EU Expands Cooperation in Tobacco Smuggling Fight

Published: 22 November 2022

Illegally Produced CigarettesIllicit tobacco factories and cigarette smuggling cost the EU millions of dollars each year in unpaid customs fees and taxes. (Photo: PeterFranz, Flickr, License)

By Zdravko Ljubas

The European Anti-Fraud Office (OLAF) and the French Customs held the 25th annual Task Group Cigarettes Conference last week, gathering European Union (EU) member states and neighboring  countries to focus on joining forces to fight tobacco smuggling and illicit cigarette production.

The conference, held in Bordeaux, France from Nov. 14-16, noted that cigarette smuggling is a significant source of cash for criminal gangs and costs the EU millions of dollars each year in unpaid customs fees and taxes.

“In 2021 alone, OLAF activities led to seizures of a total 437 million cigarettes, saving an estimated 90 million euros (US$92.42 million) in revenue loss,” OLAF said in a statement.

The anti-fraud office  also warned that smuggled tobacco poses significant hazards to both consumers and companies, hinders anti-smoking and public health programs, and breaches the EU’s rigorous manufacturing, distribution, and sale regulations.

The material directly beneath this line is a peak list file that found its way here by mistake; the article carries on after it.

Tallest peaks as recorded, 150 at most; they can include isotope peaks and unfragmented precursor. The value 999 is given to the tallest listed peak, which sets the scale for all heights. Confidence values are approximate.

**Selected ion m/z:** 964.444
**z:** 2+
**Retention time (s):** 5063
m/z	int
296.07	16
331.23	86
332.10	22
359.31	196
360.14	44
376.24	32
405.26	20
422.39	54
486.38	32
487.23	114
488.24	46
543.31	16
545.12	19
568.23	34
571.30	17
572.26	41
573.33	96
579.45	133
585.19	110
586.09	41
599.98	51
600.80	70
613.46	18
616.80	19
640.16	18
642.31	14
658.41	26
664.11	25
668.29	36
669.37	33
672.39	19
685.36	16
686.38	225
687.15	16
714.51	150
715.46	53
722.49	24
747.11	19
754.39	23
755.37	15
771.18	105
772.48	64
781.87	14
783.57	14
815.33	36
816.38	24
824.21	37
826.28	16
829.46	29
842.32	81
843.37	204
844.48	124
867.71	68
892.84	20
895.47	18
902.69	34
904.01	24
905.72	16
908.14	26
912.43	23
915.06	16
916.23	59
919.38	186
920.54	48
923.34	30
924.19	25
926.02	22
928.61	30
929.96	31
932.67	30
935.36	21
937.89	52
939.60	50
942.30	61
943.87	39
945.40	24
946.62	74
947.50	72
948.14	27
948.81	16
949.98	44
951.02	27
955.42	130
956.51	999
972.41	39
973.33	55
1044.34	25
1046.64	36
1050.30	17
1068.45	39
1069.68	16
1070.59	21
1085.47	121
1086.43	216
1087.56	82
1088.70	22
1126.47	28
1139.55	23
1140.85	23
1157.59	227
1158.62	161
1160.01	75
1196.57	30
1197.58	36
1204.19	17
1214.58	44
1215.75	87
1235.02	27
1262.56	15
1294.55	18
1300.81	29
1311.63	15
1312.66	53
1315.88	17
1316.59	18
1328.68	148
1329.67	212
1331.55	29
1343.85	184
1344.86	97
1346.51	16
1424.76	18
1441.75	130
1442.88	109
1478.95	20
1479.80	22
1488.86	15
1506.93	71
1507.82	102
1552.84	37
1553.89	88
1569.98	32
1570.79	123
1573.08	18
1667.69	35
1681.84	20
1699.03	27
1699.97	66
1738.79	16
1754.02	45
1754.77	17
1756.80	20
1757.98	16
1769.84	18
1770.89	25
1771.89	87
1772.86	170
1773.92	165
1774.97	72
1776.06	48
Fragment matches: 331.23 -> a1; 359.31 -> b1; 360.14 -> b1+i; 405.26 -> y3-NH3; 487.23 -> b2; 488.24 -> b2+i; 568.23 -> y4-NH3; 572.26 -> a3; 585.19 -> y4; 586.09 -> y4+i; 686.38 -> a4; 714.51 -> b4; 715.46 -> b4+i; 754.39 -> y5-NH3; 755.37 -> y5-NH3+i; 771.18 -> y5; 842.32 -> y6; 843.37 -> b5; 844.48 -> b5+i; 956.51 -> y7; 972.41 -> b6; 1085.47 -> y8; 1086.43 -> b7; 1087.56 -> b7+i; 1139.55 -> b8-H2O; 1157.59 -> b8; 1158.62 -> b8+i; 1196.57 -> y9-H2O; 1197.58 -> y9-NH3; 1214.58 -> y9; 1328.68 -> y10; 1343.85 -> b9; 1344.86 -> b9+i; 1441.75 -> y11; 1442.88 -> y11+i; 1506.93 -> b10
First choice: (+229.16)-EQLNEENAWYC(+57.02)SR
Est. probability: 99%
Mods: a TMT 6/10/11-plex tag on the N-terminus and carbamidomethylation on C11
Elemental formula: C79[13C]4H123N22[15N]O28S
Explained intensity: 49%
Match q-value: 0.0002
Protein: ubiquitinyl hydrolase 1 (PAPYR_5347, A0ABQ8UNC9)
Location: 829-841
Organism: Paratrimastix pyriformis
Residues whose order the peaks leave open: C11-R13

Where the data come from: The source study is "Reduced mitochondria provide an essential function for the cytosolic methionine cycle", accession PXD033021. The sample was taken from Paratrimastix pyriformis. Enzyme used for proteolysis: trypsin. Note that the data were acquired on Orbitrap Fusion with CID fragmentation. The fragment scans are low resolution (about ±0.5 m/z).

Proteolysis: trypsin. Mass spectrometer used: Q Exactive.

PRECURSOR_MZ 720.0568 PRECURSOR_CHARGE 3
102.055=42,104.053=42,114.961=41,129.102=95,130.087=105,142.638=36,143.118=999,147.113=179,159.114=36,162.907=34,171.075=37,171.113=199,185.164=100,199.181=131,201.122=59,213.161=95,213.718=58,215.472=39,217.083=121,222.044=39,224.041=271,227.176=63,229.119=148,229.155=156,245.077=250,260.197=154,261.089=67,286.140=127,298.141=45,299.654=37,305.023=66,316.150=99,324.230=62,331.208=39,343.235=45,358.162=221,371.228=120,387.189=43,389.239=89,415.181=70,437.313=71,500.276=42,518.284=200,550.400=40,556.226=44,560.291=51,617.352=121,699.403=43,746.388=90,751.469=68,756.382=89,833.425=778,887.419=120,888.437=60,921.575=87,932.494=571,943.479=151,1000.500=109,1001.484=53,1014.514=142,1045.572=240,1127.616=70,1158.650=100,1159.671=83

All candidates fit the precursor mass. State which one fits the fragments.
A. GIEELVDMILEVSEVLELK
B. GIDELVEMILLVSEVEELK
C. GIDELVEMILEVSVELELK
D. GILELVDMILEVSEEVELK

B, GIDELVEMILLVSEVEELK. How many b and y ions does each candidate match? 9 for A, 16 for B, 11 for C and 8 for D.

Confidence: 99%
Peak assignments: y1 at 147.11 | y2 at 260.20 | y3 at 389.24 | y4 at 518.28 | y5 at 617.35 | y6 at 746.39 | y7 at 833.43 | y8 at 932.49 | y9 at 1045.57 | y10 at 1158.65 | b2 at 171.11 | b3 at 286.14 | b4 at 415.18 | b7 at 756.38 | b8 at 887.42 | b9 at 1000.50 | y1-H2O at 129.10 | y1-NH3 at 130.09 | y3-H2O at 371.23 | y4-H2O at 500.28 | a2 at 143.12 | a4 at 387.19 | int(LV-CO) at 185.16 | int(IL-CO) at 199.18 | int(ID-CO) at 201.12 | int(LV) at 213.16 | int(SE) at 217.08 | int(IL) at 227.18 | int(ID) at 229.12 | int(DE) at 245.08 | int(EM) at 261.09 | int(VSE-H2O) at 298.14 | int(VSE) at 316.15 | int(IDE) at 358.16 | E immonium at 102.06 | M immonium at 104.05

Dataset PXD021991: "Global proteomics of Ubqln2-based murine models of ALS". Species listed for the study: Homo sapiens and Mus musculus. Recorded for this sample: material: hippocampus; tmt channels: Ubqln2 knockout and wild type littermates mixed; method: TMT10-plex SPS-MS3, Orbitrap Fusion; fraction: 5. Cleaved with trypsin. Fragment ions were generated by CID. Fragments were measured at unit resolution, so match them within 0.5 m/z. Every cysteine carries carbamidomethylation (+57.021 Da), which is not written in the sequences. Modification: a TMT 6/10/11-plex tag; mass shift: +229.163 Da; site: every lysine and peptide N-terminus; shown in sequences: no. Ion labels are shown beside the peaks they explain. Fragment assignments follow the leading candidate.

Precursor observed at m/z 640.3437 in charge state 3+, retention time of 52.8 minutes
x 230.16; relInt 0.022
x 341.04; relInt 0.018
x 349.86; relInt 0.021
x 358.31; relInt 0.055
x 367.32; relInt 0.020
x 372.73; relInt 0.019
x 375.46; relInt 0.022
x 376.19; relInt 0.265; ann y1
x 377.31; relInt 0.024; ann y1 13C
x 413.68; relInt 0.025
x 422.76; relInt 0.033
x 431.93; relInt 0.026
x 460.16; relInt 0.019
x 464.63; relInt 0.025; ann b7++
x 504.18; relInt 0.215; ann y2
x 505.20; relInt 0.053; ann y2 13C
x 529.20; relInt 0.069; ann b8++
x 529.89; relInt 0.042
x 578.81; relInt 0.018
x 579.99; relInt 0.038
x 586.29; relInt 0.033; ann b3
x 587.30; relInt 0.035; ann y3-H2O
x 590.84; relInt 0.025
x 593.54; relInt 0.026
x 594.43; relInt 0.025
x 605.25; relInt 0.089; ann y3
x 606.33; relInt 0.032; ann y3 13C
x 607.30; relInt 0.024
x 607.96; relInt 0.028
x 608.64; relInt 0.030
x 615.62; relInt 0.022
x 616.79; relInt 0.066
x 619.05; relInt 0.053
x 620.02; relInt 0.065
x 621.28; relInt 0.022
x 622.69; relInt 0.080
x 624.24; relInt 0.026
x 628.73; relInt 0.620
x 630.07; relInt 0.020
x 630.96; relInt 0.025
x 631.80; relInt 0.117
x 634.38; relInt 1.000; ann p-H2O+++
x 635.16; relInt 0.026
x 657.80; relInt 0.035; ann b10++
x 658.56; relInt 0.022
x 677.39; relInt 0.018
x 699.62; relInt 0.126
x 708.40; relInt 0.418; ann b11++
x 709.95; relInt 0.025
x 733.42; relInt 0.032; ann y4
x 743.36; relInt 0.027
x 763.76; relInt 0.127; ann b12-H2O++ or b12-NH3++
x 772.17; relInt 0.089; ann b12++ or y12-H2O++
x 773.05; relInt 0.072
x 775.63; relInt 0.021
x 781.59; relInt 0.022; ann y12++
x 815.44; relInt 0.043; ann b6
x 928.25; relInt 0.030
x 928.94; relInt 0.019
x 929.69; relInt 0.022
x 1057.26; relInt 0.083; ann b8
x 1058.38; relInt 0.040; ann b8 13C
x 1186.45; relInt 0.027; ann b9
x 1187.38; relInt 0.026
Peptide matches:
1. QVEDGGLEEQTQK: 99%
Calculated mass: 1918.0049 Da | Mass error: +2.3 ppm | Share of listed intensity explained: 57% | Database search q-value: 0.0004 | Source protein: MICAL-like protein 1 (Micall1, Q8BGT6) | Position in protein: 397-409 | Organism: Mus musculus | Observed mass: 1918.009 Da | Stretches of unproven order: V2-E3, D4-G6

Therefore, “cooperation between experts from EU member states, third countries and OLAF is key to stopping and preventing illicit tobacco trade,” read the statement.

Some 90 specialists from EU member states as well as other countries, including Georgia, Israel, North Macedonia, Moldova, Serbia, Turkey, Ukraine, and the United Kingdom, shared their perspectives and expertise in combating cigarette smuggling and illegal manufacture.

They also discussed the possible impact of the ongoing war in Ukraine on cigarette smuggling routes, as well as illegal production and trafficking in water pipe tobacco, which has increased significantly in the last few years, according to OLAF.

The anti-fraud office combats cigarette smuggling by assisting EU institutions and national governments to develop anti-smuggling policies, as well as by conducting investigations in collaboration with national law enforcement agencies, judicial authorities, and customs services both inside and outside the EU.